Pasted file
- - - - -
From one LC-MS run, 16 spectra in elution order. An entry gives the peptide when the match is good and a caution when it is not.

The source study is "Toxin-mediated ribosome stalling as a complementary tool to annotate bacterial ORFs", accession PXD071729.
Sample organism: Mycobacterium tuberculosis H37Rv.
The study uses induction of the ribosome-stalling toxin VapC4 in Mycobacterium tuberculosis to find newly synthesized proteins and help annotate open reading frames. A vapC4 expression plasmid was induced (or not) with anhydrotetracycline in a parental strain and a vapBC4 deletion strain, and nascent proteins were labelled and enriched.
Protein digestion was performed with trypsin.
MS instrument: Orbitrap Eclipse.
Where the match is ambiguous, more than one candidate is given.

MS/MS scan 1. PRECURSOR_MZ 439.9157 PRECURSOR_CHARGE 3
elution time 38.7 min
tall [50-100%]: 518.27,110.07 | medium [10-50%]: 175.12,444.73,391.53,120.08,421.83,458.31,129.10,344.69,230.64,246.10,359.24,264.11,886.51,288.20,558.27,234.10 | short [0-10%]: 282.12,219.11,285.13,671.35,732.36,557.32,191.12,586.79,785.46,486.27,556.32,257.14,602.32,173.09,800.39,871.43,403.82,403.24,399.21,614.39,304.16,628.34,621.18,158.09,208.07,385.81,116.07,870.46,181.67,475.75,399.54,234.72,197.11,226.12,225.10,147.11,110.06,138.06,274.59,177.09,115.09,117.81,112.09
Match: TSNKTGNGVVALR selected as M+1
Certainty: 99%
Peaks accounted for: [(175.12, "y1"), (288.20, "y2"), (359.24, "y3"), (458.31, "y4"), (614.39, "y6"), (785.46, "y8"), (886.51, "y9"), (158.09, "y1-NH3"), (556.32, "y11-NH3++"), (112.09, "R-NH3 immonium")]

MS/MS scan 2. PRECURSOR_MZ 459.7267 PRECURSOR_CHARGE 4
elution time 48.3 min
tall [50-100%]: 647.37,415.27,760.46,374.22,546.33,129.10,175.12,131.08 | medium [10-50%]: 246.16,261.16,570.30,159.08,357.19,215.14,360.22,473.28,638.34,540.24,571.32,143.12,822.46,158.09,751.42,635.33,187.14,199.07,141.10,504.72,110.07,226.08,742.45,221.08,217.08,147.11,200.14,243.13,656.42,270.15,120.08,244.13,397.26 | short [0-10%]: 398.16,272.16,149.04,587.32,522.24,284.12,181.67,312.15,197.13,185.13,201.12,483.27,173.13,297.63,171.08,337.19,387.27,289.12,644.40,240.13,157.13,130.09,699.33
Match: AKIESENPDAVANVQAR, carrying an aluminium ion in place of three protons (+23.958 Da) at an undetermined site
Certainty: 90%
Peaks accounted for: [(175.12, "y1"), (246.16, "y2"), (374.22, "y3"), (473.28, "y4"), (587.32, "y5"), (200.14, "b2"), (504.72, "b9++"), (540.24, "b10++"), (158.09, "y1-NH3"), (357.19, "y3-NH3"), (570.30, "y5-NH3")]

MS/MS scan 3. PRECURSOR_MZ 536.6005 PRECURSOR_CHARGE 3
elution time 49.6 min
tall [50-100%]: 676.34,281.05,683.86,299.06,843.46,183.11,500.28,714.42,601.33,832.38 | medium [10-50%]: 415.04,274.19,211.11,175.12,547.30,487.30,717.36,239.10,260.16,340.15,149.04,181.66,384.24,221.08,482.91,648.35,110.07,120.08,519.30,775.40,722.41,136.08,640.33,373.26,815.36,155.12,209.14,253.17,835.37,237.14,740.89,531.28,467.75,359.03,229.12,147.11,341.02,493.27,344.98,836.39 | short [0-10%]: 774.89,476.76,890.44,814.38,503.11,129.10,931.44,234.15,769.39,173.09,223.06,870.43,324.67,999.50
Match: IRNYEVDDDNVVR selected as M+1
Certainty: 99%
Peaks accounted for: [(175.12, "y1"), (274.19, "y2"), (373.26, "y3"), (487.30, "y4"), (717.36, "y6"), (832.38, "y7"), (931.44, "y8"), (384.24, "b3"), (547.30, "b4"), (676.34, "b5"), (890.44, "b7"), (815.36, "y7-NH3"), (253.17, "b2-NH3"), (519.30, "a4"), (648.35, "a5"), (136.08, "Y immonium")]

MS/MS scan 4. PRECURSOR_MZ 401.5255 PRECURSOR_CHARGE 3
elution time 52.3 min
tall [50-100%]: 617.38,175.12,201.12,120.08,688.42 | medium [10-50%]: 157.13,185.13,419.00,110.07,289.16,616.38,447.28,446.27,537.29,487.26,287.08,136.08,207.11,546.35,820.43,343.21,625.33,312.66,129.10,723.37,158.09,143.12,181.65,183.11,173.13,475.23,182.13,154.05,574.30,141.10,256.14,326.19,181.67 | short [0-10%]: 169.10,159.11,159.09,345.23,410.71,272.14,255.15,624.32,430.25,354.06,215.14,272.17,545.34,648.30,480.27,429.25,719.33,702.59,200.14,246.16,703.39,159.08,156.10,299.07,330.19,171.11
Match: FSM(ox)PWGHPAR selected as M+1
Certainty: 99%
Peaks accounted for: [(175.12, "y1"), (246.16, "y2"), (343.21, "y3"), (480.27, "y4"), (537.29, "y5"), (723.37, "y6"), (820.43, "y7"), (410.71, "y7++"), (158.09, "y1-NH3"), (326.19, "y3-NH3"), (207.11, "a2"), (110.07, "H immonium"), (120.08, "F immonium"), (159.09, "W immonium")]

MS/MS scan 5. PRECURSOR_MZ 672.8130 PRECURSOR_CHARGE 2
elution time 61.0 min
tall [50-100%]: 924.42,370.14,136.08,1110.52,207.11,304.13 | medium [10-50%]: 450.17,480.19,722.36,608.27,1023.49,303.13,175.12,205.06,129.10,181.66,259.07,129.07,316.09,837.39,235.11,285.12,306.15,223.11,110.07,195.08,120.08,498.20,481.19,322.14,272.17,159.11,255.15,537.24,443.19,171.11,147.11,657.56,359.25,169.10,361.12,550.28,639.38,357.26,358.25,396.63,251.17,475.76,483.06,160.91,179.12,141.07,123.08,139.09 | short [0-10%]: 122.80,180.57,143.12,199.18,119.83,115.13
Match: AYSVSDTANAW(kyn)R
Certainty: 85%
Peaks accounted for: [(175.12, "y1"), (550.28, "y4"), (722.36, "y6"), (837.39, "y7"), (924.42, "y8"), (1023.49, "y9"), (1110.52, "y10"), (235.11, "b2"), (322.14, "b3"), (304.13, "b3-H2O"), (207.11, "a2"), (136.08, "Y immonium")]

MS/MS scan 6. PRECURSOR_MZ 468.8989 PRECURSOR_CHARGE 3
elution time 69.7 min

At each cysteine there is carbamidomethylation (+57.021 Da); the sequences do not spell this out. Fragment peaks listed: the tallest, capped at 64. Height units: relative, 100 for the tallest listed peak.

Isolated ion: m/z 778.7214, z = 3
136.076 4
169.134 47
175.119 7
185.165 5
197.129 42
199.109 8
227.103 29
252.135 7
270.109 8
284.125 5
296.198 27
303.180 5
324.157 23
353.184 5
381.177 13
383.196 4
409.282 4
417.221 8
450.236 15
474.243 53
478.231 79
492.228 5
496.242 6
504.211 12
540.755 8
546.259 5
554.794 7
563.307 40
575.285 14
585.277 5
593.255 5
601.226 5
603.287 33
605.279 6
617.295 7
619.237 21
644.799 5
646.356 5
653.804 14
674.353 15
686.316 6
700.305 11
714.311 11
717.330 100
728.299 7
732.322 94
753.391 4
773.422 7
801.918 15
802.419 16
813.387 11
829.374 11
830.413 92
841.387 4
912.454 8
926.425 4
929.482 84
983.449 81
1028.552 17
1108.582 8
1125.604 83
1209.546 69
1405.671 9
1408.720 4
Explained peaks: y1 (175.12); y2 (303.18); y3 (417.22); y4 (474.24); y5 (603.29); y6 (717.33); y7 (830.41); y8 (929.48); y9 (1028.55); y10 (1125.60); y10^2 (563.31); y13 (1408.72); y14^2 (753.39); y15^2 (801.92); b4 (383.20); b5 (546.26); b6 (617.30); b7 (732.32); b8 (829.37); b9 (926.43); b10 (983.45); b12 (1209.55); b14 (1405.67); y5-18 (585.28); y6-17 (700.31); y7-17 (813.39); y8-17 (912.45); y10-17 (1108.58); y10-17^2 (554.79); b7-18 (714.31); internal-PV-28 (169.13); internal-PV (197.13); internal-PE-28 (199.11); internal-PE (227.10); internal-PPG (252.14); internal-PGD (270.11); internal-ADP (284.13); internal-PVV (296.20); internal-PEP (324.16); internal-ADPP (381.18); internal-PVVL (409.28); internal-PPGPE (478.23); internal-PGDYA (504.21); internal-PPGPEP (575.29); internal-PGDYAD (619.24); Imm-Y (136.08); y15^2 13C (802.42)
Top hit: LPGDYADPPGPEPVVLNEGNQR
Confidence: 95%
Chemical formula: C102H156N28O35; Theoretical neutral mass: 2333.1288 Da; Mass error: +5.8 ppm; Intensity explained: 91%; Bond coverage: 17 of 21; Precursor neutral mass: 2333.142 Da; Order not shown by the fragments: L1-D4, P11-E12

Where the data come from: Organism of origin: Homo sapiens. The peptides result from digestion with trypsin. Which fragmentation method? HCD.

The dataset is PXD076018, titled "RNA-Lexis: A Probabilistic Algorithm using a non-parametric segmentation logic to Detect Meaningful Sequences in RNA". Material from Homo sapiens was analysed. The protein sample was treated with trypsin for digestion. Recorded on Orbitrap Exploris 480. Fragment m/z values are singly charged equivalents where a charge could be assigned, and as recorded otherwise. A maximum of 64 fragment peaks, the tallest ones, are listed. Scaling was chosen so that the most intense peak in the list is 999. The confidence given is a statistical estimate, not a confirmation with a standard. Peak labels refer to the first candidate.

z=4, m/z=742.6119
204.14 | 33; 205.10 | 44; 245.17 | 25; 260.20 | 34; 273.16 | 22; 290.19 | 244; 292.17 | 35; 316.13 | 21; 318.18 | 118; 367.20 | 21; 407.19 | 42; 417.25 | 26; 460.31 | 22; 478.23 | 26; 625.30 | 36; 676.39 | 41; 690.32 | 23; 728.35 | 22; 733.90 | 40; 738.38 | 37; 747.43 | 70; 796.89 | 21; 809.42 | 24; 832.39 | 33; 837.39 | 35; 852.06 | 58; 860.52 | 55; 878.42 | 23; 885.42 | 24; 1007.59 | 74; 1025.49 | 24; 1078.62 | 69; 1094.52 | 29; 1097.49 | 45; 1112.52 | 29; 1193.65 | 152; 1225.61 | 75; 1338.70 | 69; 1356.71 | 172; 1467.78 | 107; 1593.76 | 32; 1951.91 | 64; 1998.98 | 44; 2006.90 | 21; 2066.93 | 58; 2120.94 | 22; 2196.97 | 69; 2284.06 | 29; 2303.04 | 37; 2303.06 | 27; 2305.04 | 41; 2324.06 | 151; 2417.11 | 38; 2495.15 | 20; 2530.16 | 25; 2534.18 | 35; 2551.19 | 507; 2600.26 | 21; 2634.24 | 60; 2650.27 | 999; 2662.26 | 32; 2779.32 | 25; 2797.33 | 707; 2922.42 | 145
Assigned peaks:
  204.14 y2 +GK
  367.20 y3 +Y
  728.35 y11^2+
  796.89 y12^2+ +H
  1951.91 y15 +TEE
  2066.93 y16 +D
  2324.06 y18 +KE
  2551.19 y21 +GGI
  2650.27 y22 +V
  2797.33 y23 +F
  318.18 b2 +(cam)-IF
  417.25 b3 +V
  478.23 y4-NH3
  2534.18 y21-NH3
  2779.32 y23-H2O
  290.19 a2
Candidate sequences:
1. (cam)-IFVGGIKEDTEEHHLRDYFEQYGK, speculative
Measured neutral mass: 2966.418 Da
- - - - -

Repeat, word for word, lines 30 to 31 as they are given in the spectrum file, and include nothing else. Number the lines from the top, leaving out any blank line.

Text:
Certainty: 99%
Peaks accounted for: [(175.12, "y1"), (246.16, "y2"), (343.21, "y3"), (480.27, "y4"), (537.29, "y5"), (723.37, "y6"), (820.43, "y7"), (410.71, "y7++"), (158.09, "y1-NH3"), (326.19, "y3-NH3"), (207.11, "a2"), (110.07, "H immonium"), (120.08, "F immonium"), (159.09, "W immonium")]